Mac: We can keep borrowing

Concerns about Cayman not being able to borrow money have at least temporarily gone away with Legislative Assembly’s approval of the 2009/10 budget.

However, Leader of Government Business McKeeva Bush cautioned that the country will have to meet both its revenue and expenditure goals throughout the remainder of the budget year if it wants to escape further borrowing restrictions.

Mr. Bush set out Cayman’s borrowing plans over the course of the fiscal year in an 8 October letter to the UK’s Foreign and Commonwealth Office.

In the letter, he noted government intends to proceed with the following borrowing appropriations: CI $15 million to refund the central government bank overdraft facility; $154 million to convert an existing short-term loan into a long-term debt facility; and $106 million to fund current activities of the government, including on-going construction projects.

‘I wish to register my government’s gratitude for the attention paid by the UK government – the (Foreign and Commonwealth Office) to be specific, in particular your advice on various matters of cost cutting and a way of ascertaining sustainable revenue – in achieving our common goal of improving the state of public finances in the Cayman Islands,’ Mr. Bush wrote

UK foreign office Under-Secretary of State Chris Bryant, still in his post despite media reports to the contrary earlier this month, replied the same day in a somewhat contradictory letter in which he appeared to both approve and disapprove of Cayman’s further borrowing plans.

‘As you know, so far I have only agreed to permit borrowing of CI $50 million,’ Mr. Bryant’s reply letter stated.

The foreign office under-secretary continued to assert his earlier position that Cayman’s budget forecasts were ‘highly optimistic on both the expenditure and revenue sides.’

Mr. Bryant also stated that he still expected to see an independent report completed on Cayman’s options for ‘new revenue’ and asked that the terms of reference for that independent review be completed and sent to the foreign office by 31 October.

‘Thus far, none of the measures you have taken would introduce any form of direct taxation,’ Mr. Bryant wrote. ‘I remain firmly of the view that this is a mistake.’

Mr. Bryant then went on to reiterate that he would approve further borrowing capacity for Cayman, provided certain conditions were met.

‘However, I see that the budget was presented to the Legislative Assembly,’ the FCO minister continued. ‘If…you are genuinely confident that (the Cayman Islands government) can deliver the budget presented, I will be prepared to approve further borrowing of CI $225 million.’

Mr. Bush said last week, that as far as he was concerned, Cayman no longer needed UK approval to sustain borrowings as long as the country’s budget remained in compliance with the principles of responsible financial management set forth in Cayman Islands law.

The law requires the UK to grant the Cayman Islands permission to borrow money any time it operates outside of those financial principles which set limits on the amount of debt the country can have, and the cash reserves it must maintain, among other measures.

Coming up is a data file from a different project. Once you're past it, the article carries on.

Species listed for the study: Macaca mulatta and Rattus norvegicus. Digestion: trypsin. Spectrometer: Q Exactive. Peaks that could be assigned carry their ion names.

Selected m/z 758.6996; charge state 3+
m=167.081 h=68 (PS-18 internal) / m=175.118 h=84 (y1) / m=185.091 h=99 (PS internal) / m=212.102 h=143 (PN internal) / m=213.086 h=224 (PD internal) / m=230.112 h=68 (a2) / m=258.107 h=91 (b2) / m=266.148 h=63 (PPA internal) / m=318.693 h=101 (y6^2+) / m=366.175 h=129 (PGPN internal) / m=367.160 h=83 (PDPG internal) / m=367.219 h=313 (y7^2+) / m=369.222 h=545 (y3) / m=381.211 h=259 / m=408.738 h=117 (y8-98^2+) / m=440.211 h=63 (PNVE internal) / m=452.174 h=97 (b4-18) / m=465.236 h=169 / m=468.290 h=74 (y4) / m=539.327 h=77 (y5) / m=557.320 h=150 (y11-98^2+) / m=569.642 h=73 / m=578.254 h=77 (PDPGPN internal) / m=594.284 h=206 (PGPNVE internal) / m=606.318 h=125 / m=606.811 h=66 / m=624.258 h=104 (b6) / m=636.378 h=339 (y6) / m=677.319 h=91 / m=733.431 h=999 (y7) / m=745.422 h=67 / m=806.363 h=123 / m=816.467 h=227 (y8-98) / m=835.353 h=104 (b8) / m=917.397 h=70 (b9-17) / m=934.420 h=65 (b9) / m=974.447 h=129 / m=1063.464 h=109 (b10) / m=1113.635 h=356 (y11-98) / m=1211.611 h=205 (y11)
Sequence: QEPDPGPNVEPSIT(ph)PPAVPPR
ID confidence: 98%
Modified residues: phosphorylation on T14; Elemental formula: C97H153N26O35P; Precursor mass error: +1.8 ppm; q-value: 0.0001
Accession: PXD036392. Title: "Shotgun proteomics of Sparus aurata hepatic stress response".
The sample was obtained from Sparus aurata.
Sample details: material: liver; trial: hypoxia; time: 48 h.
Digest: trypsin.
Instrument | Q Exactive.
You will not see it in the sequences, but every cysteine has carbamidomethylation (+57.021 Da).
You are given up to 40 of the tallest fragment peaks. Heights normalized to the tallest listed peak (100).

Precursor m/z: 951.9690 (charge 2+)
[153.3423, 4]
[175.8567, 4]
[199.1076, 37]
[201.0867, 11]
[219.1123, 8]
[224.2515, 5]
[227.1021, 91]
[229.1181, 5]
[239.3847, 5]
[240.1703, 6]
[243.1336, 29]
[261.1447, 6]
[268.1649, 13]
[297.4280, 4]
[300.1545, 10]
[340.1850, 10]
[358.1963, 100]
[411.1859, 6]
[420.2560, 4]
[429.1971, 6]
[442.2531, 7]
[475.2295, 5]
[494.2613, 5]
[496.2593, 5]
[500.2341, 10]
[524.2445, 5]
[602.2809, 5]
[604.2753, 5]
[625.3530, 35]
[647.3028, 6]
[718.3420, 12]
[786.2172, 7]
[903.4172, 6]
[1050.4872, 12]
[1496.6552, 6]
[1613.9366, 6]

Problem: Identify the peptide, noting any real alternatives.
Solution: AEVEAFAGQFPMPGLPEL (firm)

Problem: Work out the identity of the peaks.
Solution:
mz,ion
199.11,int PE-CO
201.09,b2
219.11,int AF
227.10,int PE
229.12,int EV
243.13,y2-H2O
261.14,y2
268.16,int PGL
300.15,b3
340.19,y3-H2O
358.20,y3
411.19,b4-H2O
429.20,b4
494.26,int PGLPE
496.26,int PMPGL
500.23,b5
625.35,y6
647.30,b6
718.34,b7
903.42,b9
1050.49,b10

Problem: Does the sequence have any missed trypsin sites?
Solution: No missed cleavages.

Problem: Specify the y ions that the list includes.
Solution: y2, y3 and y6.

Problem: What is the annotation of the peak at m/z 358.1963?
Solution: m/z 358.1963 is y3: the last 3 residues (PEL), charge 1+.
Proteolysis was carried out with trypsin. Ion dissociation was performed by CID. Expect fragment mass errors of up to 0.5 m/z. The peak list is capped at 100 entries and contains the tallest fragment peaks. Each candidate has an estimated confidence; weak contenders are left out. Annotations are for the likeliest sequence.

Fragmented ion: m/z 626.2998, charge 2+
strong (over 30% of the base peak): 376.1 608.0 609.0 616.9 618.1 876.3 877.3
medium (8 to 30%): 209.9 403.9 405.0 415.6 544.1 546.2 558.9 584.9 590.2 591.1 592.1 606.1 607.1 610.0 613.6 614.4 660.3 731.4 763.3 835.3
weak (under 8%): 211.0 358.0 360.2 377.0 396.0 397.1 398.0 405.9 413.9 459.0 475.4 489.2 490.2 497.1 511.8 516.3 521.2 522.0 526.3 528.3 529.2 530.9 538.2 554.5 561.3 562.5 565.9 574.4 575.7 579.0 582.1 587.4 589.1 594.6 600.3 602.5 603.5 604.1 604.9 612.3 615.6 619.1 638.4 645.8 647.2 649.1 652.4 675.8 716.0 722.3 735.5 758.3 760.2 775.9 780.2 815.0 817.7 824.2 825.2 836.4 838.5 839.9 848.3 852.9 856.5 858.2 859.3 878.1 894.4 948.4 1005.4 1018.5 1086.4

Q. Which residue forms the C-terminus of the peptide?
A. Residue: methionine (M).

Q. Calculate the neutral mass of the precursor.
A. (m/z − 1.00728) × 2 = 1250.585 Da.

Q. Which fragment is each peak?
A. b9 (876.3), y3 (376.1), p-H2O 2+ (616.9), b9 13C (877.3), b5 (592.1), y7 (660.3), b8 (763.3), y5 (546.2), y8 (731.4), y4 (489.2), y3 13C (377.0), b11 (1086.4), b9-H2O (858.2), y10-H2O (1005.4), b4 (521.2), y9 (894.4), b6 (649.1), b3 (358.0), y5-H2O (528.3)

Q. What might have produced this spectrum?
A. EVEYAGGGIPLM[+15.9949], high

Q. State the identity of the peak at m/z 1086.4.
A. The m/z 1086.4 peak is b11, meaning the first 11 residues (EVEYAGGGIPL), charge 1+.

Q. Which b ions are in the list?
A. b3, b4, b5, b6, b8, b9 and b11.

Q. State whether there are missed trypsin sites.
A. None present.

The previous People’s Progressive Movement government ended its term in office in violation of three of the six principles of responsible financial management.

Concerns about PFI

As he has stated previously, Mr. Bryant indicated his concern for government plans to divest itself of certain assets, including its unfinished office accommodation project and sewage plant.

Mr. Bryant indicated he would have a keen interest in examining such public-private partnerships or privately financed initiatives (PFIs) in the future.

‘In the current market you (referring to the CI government) may not get a good price for the new government administration building and other assets,’ Mr. Bryant stated. ‘No longer owning these assets will also have future implications for future operating expenditure.’

‘This is also the case if a (public-private partnership) arrangement is made for the schools, as seems to be under consideration,’ Mr. Bryant added, referring to two new public high schools being built on Grand Cayman.

In Legislative Assembly’s Finance Committee earlier this month, government ministers were questioned about the proposed sale of certain assets including the government office accommodation project.

Works Minister Juliana O’Connor-Connolly said no plans had been finalised and that government could not state when during the current fiscal year such an agreement might take place.

Still the minister

Governor Stuart Jack’s office confirmed Friday that Mr. Bryant is still the minister with responsibility for the UK overseas territories, including Cayman, despite reports in the UK press which indicated otherwise.

Governor’s office representative Steve Moore said that some additional responsibilities had been added to Mr. Bryant’s portfolio to include the European Union, but he would remain the under-secretary of state in the UK Foreign and Commonwealth Office.

Mr. Moore said Baroness Glenys Kinnock would also have her portfolio responsibilities within the foreign office changed, but she would not replace Mr. Bryant.